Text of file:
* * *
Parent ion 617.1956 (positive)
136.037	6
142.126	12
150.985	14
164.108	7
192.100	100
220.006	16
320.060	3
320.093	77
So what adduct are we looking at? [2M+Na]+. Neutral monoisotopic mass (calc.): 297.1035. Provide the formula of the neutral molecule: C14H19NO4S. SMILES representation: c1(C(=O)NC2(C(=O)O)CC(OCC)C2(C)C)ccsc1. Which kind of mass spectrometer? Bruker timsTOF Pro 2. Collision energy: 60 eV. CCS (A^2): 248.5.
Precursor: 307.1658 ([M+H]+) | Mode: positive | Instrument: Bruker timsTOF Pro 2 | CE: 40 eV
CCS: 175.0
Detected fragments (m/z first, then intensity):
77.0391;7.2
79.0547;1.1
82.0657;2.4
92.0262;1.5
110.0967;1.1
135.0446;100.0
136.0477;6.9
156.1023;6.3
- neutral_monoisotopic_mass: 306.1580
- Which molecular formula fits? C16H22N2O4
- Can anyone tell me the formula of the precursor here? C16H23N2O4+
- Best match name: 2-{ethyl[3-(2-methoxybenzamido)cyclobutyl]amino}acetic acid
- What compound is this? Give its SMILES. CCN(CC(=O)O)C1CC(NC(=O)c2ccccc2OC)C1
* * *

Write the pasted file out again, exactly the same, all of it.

Parent ion 617.1956 (positive)
136.037	6
142.126	12
150.985	14
164.108	7
192.100	100
220.006	16
320.060	3
320.093	77
So what adduct are we looking at? [2M+Na]+. Neutral monoisotopic mass (calc.): 297.1035. Provide the formula of the neutral molecule: C14H19NO4S. SMILES representation: c1(C(=O)NC2(C(=O)O)CC(OCC)C2(C)C)ccsc1. Which kind of mass spectrometer? Bruker timsTOF Pro 2. Collision energy: 60 eV. CCS (A^2): 248.5.
Precursor: 307.1658 ([M+H]+) | Mode: positive | Instrument: Bruker timsTOF Pro 2 | CE: 40 eV
CCS: 175.0
Detected fragments (m/z first, then intensity):
77.0391;7.2
79.0547;1.1
82.0657;2.4
92.0262;1.5
110.0967;1.1
135.0446;100.0
136.0477;6.9
156.1023;6.3
- neutral_monoisotopic_mass: 306.1580
- Which molecular formula fits? C16H22N2O4
- Can anyone tell me the formula of the precursor here? C16H23N2O4+
- Best match name: 2-{ethyl[3-(2-methoxybenzamido)cyclobutyl]amino}acetic acid
- What compound is this? Give its SMILES. CCN(CC(=O)O)C1CC(NC(=O)c2ccccc2OC)C1